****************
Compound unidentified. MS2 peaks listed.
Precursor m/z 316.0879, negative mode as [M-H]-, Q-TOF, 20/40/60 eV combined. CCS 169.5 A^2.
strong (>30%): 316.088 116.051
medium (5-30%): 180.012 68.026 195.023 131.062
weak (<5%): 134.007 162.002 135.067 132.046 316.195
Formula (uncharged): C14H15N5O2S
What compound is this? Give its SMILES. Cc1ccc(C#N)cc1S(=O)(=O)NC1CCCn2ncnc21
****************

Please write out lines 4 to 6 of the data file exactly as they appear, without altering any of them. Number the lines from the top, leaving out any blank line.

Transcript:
medium (5-30%): 180.012 68.026 195.023 131.062
weak (<5%): 134.007 162.002 135.067 132.046 316.195
Formula (uncharged): C14H15N5O2S